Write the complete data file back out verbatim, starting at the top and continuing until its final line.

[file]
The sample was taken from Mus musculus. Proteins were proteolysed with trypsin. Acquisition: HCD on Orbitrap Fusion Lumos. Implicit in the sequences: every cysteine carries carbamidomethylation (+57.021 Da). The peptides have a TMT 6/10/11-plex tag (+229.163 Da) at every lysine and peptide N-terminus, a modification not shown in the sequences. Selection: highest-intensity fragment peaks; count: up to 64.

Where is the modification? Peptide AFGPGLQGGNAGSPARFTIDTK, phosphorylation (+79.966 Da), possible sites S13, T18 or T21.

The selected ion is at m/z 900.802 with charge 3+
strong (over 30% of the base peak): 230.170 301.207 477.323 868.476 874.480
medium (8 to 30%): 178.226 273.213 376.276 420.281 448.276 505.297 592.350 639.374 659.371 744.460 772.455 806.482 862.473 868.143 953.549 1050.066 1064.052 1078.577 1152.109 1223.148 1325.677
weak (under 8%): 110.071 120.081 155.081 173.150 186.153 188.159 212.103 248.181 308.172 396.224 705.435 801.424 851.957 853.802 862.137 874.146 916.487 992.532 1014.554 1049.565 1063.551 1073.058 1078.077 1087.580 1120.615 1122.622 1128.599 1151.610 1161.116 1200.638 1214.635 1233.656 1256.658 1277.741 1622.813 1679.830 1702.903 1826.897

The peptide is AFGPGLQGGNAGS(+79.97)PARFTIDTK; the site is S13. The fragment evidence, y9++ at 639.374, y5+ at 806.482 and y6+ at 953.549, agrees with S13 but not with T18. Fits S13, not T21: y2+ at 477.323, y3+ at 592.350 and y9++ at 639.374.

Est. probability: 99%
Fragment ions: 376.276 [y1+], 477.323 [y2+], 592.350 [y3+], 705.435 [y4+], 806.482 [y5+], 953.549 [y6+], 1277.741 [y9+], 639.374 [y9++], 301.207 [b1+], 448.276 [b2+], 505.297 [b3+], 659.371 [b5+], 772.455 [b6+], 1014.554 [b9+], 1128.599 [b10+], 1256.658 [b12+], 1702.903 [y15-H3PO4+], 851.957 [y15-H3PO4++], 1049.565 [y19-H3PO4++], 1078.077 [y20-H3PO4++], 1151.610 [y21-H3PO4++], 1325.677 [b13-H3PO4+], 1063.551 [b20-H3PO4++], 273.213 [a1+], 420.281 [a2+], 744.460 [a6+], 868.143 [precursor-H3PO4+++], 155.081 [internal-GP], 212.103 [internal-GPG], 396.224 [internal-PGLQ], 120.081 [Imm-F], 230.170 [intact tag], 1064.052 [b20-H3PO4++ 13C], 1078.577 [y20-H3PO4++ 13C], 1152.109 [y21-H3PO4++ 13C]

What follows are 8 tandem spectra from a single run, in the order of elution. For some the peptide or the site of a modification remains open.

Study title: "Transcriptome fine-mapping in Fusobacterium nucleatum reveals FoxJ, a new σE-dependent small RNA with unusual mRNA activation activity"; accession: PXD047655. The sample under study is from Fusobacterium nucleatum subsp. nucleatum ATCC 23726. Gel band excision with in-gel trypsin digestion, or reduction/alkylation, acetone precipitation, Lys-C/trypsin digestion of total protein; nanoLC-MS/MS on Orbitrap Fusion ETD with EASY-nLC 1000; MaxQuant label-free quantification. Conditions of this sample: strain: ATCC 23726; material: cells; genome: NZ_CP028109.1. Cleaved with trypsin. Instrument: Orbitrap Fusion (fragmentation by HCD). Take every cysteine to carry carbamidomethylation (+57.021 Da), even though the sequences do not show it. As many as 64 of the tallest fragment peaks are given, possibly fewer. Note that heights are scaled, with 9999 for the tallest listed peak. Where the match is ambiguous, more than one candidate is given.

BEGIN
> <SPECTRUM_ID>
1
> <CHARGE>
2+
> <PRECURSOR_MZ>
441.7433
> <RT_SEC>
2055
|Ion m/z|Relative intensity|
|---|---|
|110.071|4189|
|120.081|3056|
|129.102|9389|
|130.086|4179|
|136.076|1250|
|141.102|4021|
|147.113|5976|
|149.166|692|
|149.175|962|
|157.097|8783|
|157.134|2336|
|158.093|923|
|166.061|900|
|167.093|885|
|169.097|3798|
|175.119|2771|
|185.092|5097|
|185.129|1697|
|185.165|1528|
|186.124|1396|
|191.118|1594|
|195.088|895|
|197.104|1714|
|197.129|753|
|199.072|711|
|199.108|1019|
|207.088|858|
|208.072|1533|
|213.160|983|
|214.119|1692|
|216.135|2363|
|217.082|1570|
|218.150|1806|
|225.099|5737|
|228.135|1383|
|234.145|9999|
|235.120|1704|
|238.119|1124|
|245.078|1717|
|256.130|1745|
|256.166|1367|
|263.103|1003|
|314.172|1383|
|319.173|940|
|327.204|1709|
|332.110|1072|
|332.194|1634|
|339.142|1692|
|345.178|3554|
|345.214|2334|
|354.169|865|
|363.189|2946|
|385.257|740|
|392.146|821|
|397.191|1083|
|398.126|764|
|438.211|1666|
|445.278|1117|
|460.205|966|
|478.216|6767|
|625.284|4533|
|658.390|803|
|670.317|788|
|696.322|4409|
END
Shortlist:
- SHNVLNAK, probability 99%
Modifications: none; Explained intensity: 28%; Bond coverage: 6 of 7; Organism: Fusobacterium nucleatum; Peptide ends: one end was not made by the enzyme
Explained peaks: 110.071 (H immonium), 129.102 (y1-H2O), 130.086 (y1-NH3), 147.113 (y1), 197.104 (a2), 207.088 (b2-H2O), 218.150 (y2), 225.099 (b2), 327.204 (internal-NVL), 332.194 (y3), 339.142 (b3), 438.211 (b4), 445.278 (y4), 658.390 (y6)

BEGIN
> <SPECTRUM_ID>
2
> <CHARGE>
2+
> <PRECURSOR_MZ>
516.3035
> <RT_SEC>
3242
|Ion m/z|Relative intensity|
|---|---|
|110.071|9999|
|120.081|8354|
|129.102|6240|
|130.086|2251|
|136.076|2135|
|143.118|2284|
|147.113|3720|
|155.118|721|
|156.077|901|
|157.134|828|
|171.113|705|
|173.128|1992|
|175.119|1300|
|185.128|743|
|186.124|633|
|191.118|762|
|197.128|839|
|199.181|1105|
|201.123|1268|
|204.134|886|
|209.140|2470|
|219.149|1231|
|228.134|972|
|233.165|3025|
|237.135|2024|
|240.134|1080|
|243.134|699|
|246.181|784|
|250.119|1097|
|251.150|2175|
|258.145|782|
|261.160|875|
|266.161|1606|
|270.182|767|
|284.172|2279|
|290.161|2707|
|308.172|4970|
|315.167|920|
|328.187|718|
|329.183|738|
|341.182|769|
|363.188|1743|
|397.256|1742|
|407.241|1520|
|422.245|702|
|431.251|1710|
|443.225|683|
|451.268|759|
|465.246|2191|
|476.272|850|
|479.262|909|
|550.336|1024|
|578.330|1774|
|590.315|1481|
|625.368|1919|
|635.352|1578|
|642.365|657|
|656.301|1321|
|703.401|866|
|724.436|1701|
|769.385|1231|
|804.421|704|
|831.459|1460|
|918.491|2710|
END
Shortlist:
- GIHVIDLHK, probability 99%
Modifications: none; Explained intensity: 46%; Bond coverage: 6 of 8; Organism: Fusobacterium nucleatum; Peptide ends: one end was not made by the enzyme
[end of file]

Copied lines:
The sample was taken from Mus musculus. Proteins were proteolysed with trypsin. Acquisition: HCD on Orbitrap Fusion Lumos. Implicit in the sequences: every cysteine carries carbamidomethylation (+57.021 Da). The peptides have a TMT 6/10/11-plex tag (+229.163 Da) at every lysine and peptide N-terminus, a modification not shown in the sequences. Selection: highest-intensity fragment peaks; count: up to 64.

Where is the modification? Peptide AFGPGLQGGNAGSPARFTIDTK, phosphorylation (+79.966 Da), possible sites S13, T18 or T21.

The selected ion is at m/z 900.802 with charge 3+
strong (over 30% of the base peak): 230.170 301.207 477.323 868.476 874.480
medium (8 to 30%): 178.226 273.213 376.276 420.281 448.276 505.297 592.350 639.374 659.371 744.460 772.455 806.482 862.473 868.143 953.549 1050.066 1064.052 1078.577 1152.109 1223.148 1325.677
weak (under 8%): 110.071 120.081 155.081 173.150 186.153 188.159 212.103 248.181 308.172 396.224 705.435 801.424 851.957 853.802 862.137 874.146 916.487 992.532 1014.554 1049.565 1063.551 1073.058 1078.077 1087.580 1120.615 1122.622 1128.599 1151.610 1161.116 1200.638 1214.635 1233.656 1256.658 1277.741 1622.813 1679.830 1702.903 1826.897

The peptide is AFGPGLQGGNAGS(+79.97)PARFTIDTK; the site is S13. The fragment evidence, y9++ at 639.374, y5+ at 806.482 and y6+ at 953.549, agrees with S13 but not with T18. Fits S13, not T21: y2+ at 477.323, y3+ at 592.350 and y9++ at 639.374.

Est. probability: 99%
Fragment ions: 376.276 [y1+], 477.323 [y2+], 592.350 [y3+], 705.435 [y4+], 806.482 [y5+], 953.549 [y6+], 1277.741 [y9+], 639.374 [y9++], 301.207 [b1+], 448.276 [b2+], 505.297 [b3+], 659.371 [b5+], 772.455 [b6+], 1014.554 [b9+], 1128.599 [b10+], 1256.658 [b12+], 1702.903 [y15-H3PO4+], 851.957 [y15-H3PO4++], 1049.565 [y19-H3PO4++], 1078.077 [y20-H3PO4++], 1151.610 [y21-H3PO4++], 1325.677 [b13-H3PO4+], 1063.551 [b20-H3PO4++], 273.213 [a1+], 420.281 [a2+], 744.460 [a6+], 868.143 [precursor-H3PO4+++], 155.081 [internal-GP], 212.103 [internal-GPG], 396.224 [internal-PGLQ], 120.081 [Imm-F], 230.170 [intact tag], 1064.052 [b20-H3PO4++ 13C], 1078.577 [y20-H3PO4++ 13C], 1152.109 [y21-H3PO4++ 13C]

What follows are 8 tandem spectra from a single run, in the order of elution. For some the peptide or the site of a modification remains open.

Study title: "Transcriptome fine-mapping in Fusobacterium nucleatum reveals FoxJ, a new σE-dependent small RNA with unusual mRNA activation activity"; accession: PXD047655. The sample under study is from Fusobacterium nucleatum subsp. nucleatum ATCC 23726. Gel band excision with in-gel trypsin digestion, or reduction/alkylation, acetone precipitation, Lys-C/trypsin digestion of total protein; nanoLC-MS/MS on Orbitrap Fusion ETD with EASY-nLC 1000; MaxQuant label-free quantification. Conditions of this sample: strain: ATCC 23726; material: cells; genome: NZ_CP028109.1. Cleaved with trypsin. Instrument: Orbitrap Fusion (fragmentation by HCD). Take every cysteine to carry carbamidomethylation (+57.021 Da), even though the sequences do not show it. As many as 64 of the tallest fragment peaks are given, possibly fewer. Note that heights are scaled, with 9999 for the tallest listed peak. Where the match is ambiguous, more than one candidate is given.

BEGIN
> <SPECTRUM_ID>
1
> <CHARGE>
2+
> <PRECURSOR_MZ>
441.7433
> <RT_SEC>
2055
|Ion m/z|Relative intensity|
|---|---|
|110.071|4189|
|120.081|3056|
|129.102|9389|
|130.086|4179|
|136.076|1250|
|141.102|4021|
|147.113|5976|
|149.166|692|
|149.175|962|
|157.097|8783|
|157.134|2336|
|158.093|923|
|166.061|900|
|167.093|885|
|169.097|3798|
|175.119|2771|
|185.092|5097|
|185.129|1697|
|185.165|1528|
|186.124|1396|
|191.118|1594|
|195.088|895|
|197.104|1714|
|197.129|753|
|199.072|711|
|199.108|1019|
|207.088|858|
|208.072|1533|
|213.160|983|
|214.119|1692|
|216.135|2363|
|217.082|1570|
|218.150|1806|
|225.099|5737|
|228.135|1383|
|234.145|9999|
|235.120|1704|
|238.119|1124|
|245.078|1717|
|256.130|1745|
|256.166|1367|
|263.103|1003|
|314.172|1383|
|319.173|940|
|327.204|1709|
|332.110|1072|
|332.194|1634|
|339.142|1692|
|345.178|3554|
|345.214|2334|
|354.169|865|
|363.189|2946|
|385.257|740|
|392.146|821|
|397.191|1083|
|398.126|764|
|438.211|1666|
|445.278|1117|
|460.205|966|
|478.216|6767|
|625.284|4533|
|658.390|803|
|670.317|788|
|696.322|4409|
END
Shortlist:
- SHNVLNAK, probability 99%
Modifications: none; Explained intensity: 28%; Bond coverage: 6 of 7; Organism: Fusobacterium nucleatum; Peptide ends: one end was not made by the enzyme
Explained peaks: 110.071 (H immonium), 129.102 (y1-H2O), 130.086 (y1-NH3), 147.113 (y1), 197.104 (a2), 207.088 (b2-H2O), 218.150 (y2), 225.099 (b2), 327.204 (internal-NVL), 332.194 (y3), 339.142 (b3), 438.211 (b4), 445.278 (y4), 658.390 (y6)

BEGIN
> <SPECTRUM_ID>
2
> <CHARGE>
2+
> <PRECURSOR_MZ>
516.3035
> <RT_SEC>
3242
|Ion m/z|Relative intensity|
|---|---|
|110.071|9999|
|120.081|8354|
|129.102|6240|
|130.086|2251|
|136.076|2135|
|143.118|2284|
|147.113|3720|
|155.118|721|
|156.077|901|
|157.134|828|
|171.113|705|
|173.128|1992|
|175.119|1300|
|185.128|743|
|186.124|633|
|191.118|762|
|197.128|839|
|199.181|1105|
|201.123|1268|
|204.134|886|
|209.140|2470|
|219.149|1231|
|228.134|972|
|233.165|3025|
|237.135|2024|
|240.134|1080|
|243.134|699|
|246.181|784|
|250.119|1097|
|251.150|2175|
|258.145|782|
|261.160|875|
|266.161|1606|
|270.182|767|
|284.172|2279|
|290.161|2707|
|308.172|4970|
|315.167|920|
|328.187|718|
|329.183|738|
|341.182|769|
|363.188|1743|
|397.256|1742|
|407.241|1520|
|422.245|702|
|431.251|1710|
|443.225|683|
|451.268|759|
|465.246|2191|
|476.272|850|
|479.262|909|
|550.336|1024|
|578.330|1774|
|590.315|1481|
|625.368|1919|
|635.352|1578|
|642.365|657|
|656.301|1321|
|703.401|866|
|724.436|1701|
|769.385|1231|
|804.421|704|
|831.459|1460|
|918.491|2710|
END
Shortlist:
- GIHVIDLHK, probability 99%
Modifications: none; Explained intensity: 46%; Bond coverage: 6 of 8; Organism: Fusobacterium nucleatum; Peptide ends: one end was not made by the enzyme